FINANCES — The Hospital for Special Surgery reported $51.5 million in operating income in 2016, a roughly 40 percent drop from 2015. Read the report here.
BULL — Politifact reports: "A blog post widely shared on social media claims 'a New York man has allegedly infected 240 people with the HIV virus by sleeping with men and women.' ... The post quotes the New York City Health Department urging anyone who may be affected to seek help. We reached out to the department about the story. The department said both the quote and the story are fake." Read it here.
JOBS REPORT — The state Department of Health released a report titled "Performing Provider Systems (PPS) Job Title Vacancy Rate Snapshots, Demonstration Year 1 (DY1)," which gives an overview of job title vacancy rates as reported in the PPS Compensation and Benefits Survey Reports for the 22 job titles considered to be most involved in health care transformation.
GRANT LAND — The National Institute of Mental Health awarded researchers from the Icahn School of Medicine at Mount Sinai, The Broad Institute of MIT and Harvard, University of Pittsburgh School of Medicine, University of California-San Francisco and Carnegie Mellon University a $2.5 million grant to extend the work of the Autism Sequencing Consortium. Read more here.
POMCO ACQUIRED — The Syracuse Post-Standard reports: "United Healthcare Group has completed its acquisition of Pomco, an insurance administrator that employs approximately 400 people in Syracuse's Eastwood section." Read more here.
DONE DEAL — WellCare of New York, Inc., announced Monday an agreement with Catholic Health and Catholic Medical Partners, an independent practice association that provides in-network coverage to WellCare's Medicare Advantage, Medicaid and Child Health Plus members. Read the press release here.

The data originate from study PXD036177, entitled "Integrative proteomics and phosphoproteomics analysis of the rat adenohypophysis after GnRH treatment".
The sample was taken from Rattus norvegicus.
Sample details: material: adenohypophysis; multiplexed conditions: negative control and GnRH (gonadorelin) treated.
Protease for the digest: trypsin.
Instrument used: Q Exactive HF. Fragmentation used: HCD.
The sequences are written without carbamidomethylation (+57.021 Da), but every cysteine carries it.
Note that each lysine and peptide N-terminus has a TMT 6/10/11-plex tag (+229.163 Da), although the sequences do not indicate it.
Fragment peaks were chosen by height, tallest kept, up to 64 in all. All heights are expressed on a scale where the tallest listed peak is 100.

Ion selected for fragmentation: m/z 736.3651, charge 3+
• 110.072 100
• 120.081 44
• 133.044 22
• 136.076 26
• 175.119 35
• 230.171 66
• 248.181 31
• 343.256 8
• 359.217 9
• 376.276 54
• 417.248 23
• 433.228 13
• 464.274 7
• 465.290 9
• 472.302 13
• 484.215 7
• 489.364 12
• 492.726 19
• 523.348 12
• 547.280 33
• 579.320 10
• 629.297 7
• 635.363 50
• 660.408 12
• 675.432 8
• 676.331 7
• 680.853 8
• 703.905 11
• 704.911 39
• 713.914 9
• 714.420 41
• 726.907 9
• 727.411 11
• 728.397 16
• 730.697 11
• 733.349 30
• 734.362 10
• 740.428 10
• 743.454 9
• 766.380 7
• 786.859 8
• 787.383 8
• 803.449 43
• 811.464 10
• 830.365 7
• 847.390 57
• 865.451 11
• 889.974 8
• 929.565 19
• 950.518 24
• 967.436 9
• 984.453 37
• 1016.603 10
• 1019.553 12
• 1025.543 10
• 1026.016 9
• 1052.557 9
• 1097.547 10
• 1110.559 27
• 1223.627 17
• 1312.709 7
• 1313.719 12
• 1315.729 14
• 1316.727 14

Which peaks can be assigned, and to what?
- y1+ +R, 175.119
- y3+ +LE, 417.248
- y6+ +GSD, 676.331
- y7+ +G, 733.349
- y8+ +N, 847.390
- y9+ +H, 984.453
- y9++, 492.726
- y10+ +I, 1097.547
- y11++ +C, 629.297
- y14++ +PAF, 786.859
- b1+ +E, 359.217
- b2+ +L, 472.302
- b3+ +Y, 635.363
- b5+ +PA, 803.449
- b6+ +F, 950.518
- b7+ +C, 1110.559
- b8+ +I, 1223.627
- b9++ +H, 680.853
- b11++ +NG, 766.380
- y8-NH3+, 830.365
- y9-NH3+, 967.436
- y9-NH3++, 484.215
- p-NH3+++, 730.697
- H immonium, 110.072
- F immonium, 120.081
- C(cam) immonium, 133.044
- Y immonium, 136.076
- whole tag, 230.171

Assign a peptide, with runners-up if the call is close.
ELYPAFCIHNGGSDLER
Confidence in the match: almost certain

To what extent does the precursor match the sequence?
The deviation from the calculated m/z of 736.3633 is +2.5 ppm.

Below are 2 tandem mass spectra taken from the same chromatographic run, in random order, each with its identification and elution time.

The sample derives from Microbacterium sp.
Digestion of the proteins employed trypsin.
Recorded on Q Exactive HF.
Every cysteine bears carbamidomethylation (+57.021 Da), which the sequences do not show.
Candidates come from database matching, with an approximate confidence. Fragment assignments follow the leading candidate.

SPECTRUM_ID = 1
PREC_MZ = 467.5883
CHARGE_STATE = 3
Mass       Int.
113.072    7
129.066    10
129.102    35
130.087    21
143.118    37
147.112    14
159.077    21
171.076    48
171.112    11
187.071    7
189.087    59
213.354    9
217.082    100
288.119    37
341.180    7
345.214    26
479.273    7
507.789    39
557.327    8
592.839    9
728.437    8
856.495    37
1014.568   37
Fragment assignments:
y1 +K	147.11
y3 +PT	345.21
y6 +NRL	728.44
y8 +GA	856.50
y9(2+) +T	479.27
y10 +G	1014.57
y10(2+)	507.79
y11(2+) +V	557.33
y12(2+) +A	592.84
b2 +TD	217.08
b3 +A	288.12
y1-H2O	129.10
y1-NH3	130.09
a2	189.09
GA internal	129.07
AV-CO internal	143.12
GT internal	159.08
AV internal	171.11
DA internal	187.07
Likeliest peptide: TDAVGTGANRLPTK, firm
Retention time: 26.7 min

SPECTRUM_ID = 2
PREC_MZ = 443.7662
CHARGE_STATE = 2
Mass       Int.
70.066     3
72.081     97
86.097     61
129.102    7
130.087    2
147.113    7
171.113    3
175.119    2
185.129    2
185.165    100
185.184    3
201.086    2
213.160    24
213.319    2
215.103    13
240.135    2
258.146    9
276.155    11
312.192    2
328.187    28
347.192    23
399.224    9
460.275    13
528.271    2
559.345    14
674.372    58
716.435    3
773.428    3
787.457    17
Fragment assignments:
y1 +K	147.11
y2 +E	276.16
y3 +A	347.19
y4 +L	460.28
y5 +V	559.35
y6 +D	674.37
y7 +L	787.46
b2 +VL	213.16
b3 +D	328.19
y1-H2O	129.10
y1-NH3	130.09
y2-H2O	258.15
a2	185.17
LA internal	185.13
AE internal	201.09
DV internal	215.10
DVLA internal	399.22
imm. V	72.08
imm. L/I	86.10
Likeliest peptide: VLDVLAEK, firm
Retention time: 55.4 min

MAKING ROUNDS — Dr. Maria Torroella Carney, is the new medical director of Post-Acute Services at Northwell Health.
ALSO MAKING ROUNDS — Dr. John Krolewski is the new Chair of the Department of Cancer Genetics and Genomics and Co-Leader of the Cancer Center Support Grant Genetics and Genomics Program at Roswell Park Cancer Institute.
PHARMA REPORT — OPIOID MAKER SETTLES GOVT INVESTIGATION — Washington Post investigates.
SANOFI PAYS $19.8 MILLION TO RESOLVE CLAIMS IT OVERCHARGED VA FOR DRUGS — Sanofi-Pasteur will pay $19.8 million to resolve claims it incorrectly calculated drug prices, overcharging the Department of Veterans Affairs for drugs under contracts between 2002 and 2011, the Justice Department announced Monday.
WHAT WE'RE READING:
OBAMACARE LATEST — It looks as though President Donald Trump and the House Freedom Caucus are closing in on a deal to repeal and replace Obamacare. Read the story here.
... One note of caution: Optimism is cheap before there is language.
OBAMACARE TROUBLE IN IOWA — The Des Moines Register reports: "Iowa's dominant health-insurance company has decided to quit selling individual policies because of tumult in the market stemming from the Affordable Care Act and Republicans' failed effort to replace it." Read the rest here.
MEDICARE ADVANTAGE PAYMENTS — Medicare Advantage plans will receive a .45 percent increase in funding for 2018, the Centers for Medicare and Medicaid Services announced Monday.
DOES BIRTH CONTROL CAUSE DEPRESSION? NOT SO FAST — Aaron Carroll examines the claim that the pill triggers depression, and takes apart the study that found a link. Read more here.
FAILURE TO OVERRIDE — The Kansas City Star reports: "The Kansas House failed by a narrow margin Monday to override Gov. Sam Brownback's veto of a bill that would expand Medicaid to thousands of low-income Kansans." Read more here.
IN CASE YOU MISSED IT — Thalidomide is now being used in Canada to treat multiple myeloma.
TODAY'S TIP — Comes from Dr. Catherine Lord, director of the Center for Autism and the Developing Brain at New York-Presbyterian, Weill Cornell Medicine and Columbia University Medical Center, who offers families tips for coping with a child's diagnosis. Read more here.
PDMPs SEEM TO WORK — States that required doctors to register with a Prescription Drug Monitoring Program cut opioid prescribing for Medicaid patients by about 10 percent and saved the programs about $60 per 100 patients from 2011 to 2014, according to research published in Health Affairs. Read the study here.